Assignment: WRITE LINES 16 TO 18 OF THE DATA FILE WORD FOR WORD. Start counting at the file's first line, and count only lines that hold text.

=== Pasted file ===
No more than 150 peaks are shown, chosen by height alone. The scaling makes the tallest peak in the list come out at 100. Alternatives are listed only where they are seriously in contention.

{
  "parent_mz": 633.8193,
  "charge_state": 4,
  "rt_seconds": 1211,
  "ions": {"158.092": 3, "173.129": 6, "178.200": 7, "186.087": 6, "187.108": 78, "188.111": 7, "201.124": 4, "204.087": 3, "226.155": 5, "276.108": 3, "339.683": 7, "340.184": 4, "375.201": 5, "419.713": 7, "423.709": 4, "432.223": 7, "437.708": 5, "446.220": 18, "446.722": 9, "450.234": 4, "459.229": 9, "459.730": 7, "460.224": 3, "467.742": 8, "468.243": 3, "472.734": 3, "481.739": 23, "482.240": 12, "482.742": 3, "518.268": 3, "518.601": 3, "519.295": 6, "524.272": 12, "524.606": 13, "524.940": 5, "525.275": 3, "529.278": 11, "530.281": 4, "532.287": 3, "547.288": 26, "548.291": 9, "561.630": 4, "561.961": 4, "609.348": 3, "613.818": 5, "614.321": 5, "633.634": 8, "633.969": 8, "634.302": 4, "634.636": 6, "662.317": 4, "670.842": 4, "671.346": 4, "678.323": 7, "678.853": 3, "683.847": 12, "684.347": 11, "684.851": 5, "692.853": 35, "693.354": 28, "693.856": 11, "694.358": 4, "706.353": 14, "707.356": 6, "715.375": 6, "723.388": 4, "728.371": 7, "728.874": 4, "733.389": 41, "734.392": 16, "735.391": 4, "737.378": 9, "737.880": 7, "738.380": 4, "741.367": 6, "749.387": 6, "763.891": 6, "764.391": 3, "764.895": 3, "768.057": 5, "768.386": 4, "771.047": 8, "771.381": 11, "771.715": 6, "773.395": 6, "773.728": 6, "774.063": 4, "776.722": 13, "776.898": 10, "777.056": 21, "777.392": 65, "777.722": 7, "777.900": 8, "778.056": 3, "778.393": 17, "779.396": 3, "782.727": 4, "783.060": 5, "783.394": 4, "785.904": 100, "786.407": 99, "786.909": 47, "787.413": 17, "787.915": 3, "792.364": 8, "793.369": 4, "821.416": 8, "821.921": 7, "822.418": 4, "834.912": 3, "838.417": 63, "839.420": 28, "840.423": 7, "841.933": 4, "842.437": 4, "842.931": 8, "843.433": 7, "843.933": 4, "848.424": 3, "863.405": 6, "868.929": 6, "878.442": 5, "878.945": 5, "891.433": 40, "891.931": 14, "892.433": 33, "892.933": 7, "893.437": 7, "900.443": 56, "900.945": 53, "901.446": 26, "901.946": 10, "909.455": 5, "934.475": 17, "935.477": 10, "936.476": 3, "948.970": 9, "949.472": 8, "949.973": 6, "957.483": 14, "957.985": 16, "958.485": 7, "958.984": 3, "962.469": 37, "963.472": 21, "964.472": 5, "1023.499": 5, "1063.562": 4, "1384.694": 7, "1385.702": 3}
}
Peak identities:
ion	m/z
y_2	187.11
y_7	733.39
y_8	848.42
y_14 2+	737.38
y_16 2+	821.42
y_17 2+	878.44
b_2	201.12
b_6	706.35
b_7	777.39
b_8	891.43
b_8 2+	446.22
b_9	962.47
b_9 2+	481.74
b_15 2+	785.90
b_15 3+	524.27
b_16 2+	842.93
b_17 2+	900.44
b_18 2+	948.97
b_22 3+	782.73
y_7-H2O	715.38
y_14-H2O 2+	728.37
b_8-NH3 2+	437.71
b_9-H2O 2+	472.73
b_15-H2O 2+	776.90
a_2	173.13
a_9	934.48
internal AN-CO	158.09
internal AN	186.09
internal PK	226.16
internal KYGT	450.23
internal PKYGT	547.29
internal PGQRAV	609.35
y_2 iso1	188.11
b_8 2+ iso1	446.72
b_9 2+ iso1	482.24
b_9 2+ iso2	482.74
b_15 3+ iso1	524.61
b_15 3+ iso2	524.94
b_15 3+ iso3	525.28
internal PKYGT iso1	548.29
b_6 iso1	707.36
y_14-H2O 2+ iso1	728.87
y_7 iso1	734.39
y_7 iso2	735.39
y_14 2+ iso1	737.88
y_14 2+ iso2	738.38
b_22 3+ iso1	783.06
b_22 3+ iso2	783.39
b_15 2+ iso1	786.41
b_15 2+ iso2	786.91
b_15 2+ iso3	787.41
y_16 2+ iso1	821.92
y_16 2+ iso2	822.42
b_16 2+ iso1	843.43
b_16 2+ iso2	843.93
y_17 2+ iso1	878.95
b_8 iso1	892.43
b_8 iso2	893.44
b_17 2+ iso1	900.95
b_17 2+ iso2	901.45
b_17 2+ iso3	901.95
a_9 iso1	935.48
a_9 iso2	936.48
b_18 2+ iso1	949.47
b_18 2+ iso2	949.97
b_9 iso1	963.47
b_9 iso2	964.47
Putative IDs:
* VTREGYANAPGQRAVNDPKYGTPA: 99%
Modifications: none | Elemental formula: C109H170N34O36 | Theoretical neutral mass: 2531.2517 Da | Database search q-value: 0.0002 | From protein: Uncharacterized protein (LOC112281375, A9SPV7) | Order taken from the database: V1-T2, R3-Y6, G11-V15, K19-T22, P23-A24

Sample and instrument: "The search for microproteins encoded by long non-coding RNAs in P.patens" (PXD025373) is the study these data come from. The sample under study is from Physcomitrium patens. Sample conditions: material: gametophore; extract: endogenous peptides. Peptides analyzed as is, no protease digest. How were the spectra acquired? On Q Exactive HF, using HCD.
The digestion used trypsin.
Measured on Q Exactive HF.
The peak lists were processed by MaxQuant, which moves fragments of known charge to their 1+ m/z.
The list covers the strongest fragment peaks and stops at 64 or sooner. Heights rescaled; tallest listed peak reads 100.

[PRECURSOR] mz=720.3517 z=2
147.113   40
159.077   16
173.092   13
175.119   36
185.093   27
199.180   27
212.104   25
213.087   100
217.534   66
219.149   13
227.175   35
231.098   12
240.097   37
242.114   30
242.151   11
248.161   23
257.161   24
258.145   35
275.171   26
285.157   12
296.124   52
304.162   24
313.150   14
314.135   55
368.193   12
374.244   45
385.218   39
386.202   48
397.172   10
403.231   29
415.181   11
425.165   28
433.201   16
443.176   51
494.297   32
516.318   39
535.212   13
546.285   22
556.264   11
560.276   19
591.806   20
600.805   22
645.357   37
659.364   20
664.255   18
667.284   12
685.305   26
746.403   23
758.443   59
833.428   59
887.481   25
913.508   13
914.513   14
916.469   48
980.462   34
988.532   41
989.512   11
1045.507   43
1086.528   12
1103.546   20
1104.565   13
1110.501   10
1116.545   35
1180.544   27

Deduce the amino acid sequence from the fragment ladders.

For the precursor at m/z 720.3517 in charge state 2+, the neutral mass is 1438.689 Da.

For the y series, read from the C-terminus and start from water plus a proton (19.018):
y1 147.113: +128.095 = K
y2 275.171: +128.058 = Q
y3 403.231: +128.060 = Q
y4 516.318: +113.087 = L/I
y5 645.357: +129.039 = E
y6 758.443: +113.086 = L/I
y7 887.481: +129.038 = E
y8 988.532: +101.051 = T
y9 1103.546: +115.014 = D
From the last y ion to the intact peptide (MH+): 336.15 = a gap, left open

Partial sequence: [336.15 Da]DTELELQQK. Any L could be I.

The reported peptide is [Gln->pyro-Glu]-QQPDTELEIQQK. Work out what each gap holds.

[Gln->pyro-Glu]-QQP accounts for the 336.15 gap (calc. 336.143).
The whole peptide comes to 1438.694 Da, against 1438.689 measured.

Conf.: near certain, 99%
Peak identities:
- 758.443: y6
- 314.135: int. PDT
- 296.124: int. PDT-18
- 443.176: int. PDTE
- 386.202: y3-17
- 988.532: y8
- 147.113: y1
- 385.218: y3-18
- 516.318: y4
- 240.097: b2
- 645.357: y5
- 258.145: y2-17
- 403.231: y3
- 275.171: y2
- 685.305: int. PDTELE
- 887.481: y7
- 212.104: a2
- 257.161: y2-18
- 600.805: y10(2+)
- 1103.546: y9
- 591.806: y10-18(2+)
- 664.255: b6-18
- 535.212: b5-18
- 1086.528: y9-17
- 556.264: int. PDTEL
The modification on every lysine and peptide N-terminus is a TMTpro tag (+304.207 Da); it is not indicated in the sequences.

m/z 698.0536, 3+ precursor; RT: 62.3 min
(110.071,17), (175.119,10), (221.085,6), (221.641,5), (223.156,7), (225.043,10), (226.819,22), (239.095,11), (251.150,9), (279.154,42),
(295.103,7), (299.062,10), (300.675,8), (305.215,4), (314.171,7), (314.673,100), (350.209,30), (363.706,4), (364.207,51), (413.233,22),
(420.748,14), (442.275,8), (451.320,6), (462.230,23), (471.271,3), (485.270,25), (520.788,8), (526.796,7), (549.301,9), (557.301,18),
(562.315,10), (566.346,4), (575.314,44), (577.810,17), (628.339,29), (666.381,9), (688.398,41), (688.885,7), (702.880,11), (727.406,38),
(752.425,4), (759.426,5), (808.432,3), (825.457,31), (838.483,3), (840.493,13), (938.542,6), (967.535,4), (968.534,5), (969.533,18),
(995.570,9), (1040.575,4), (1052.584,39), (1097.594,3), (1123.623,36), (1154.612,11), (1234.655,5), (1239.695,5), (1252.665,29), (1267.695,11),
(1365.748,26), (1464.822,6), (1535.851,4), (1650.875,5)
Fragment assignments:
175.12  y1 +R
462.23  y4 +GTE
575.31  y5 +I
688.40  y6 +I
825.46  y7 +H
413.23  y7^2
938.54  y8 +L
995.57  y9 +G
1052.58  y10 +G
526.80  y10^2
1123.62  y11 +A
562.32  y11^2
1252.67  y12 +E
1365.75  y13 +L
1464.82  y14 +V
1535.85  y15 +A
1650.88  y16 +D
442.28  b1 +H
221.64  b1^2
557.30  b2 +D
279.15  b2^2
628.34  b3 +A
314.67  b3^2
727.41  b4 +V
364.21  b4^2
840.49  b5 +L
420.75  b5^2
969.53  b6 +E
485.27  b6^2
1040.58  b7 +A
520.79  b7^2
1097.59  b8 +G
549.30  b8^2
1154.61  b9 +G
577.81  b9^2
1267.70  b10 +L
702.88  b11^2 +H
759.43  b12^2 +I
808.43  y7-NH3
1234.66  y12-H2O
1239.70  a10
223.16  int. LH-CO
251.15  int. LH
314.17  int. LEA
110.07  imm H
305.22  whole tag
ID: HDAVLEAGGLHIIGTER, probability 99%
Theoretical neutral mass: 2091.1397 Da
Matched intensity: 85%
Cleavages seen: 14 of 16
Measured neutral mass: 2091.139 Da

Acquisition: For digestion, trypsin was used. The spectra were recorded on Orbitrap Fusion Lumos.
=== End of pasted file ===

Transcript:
b_2	201.12
b_6	706.35
b_7	777.39